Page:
Officials have kept in close contact with the relevant representative organisations. As a result, the Law Society of Scotland and the Faculty of Advocates are aware of the instrument and have contributed to the business and regulatory impact assessment. It is thought that the terms of the instrument will have little impact on the current landscape for delivering legal services.
I am grateful to have this opportunity to provide some context to the SSI, and I am happy to take questions from the committee.
Thank you very much for those comprehensive remarks, minister.
Thank you, minister, for that helpful clarification of the position in which we find ourselves. We have all at various stages rehearsed the arguments with regard to our wish not to be in this position, but I welcome the fact that there will be a period to allow affairs to be reorganised. It is a sensible move. However, the move away from a system of mutual recognition is just a further example of how unnecessarily bad the situation is.
I also want to put on record my gratitude to the Law Society for its helpful note. It is worth pointing out that, in its submission, the Law Society says:
“We fully intend whatever the future relationship with the EU after exit to keep open, accessible yet robust routes to requalification for lawyers from any jurisdiction which allow them to practise within Scotland whilst also reassuring clients of their competence.”
That assurance is very welcome indeed. As I have said, it is highly regrettable that we find ourselves in this position, but the instrument appears to discharge the responsibilities that need to be discharged, and I will support it.
If members have no more comments or questions, we move to agenda item 3, which is formal consideration of motion S5M-16239. The Delegated Powers and Law Reform Committee considered and reported on the instrument, and made no comments on it.
That the Justice Committee recommends that the Services of Lawyers and Lawyer’s Practice (EU Exit) (Scotland) (Amendment etc.) Regulations 2019 [draft] be approved.—[Ash Denham]
Motion agreed to.
Is the committee content to delegate authority to me as convener to clear the final draft of our report on the instrument?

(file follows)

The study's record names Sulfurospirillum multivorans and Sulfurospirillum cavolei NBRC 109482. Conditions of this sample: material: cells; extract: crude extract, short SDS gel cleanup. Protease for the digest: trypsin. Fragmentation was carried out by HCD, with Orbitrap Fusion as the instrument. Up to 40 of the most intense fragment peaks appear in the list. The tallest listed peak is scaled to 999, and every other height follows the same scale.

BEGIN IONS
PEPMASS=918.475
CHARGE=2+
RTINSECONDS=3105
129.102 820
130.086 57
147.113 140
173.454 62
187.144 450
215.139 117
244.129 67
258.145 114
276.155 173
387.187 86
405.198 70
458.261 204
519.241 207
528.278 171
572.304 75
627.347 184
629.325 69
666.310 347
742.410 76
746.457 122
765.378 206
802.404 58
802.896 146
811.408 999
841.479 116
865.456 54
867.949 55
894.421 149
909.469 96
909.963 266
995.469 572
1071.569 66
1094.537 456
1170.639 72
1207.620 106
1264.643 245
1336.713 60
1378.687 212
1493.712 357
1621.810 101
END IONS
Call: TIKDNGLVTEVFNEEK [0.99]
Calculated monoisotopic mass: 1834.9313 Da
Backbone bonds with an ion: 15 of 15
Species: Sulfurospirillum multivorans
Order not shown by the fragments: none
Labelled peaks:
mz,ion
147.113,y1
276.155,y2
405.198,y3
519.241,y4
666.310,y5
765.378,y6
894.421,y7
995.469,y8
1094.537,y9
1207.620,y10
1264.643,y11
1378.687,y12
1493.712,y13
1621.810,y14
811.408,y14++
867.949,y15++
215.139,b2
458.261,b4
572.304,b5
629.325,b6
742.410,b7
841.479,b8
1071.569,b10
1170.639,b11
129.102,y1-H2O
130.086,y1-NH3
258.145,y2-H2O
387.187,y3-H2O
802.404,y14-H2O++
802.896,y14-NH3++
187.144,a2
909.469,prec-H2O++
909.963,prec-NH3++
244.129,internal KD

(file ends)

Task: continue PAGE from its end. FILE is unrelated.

Members indicated agreement.
I thank the minister and her officials for attending, and I suspend the meeting briefly to allow them to leave.11:08 Meeting suspended.
11:09 On resuming—
Legal Aid and Advice and Assistance (Scotland) (Miscellaneous Amendments) Regulations 2019 (SSI 2019/78)
Agenda item 4 is consideration of three negative instruments. The Delegated Powers and Law Reform Committee has considered and reported on all three instruments and has made no comments.
I refer members to my entry in the register of members’ interests. I am in receipt of a police pension, which is relevant to this agenda item.
That is duly noted.
I refer members to paper 2, which is a note by the clerk. Members may wish to note that, in relation to SSI 2019/78, which is on legal aid, we have received written submissions from the Law Society of Scotland and the Edinburgh Bar Association, which are reproduced in that paper.
Do members have any comments on the instruments?
I have questions on the first and third instruments. I will deal with the one on police pensions first and then perhaps I could come back in after Daniel Johnson, who has indicated that he also wants to comment.
From our papers, I understand that there will be an increase in the employer contribution to police pensions, the estimated cost of which is £40 million. The chancellor’s spring statement was supposed to confirm whether the UK Treasury would cover that increase. Do we know whether it did so?
Do we have confirmation?
Stephen Imrie (Clerk)
I do not have that information to hand. However, I will see whether the clerks can find that out while the committee is considering the other instruments.
I would be very grateful.
The two submissions that have we received from the Edinburgh Bar Association and the Law Society of Scotland on SSI 2019/78, which is on legal aid, were quite strong. It is worth noting that it is unusual for us to receive submissions on negative instruments such as those that we are considering. Might it be worth our writing to the minister to ask for the Government’s comments on the points that those bodies make regarding the current position on legal aid? I am thinking in particular of the Edinburgh Bar Association’s comment that, since 2011, there has been a total reduction of 31 per cent in the funding that is available to criminal legal aid solicitors. Likewise, the Law Society of Scotland has called for a full needs-based review as part of the future structures that might come out of the Scottish Government’s legal aid review. It is worth noting those points, among others, and thinking about whether we want to act on them.
I entirely agree with Daniel Johnson that it is unusual for us to receive submissions on negative instruments, although it is probably not wholly surprising in the context of the debate that there has been on legal aid. I think that it would not—and the Edinburgh Bar Association goes as far as saying that it should not—interfere with the approval of the legal aid instrument, but a bit of work needs to be done on the point that Daniel Johnson raised on the drop in the number of legal aid practitioners.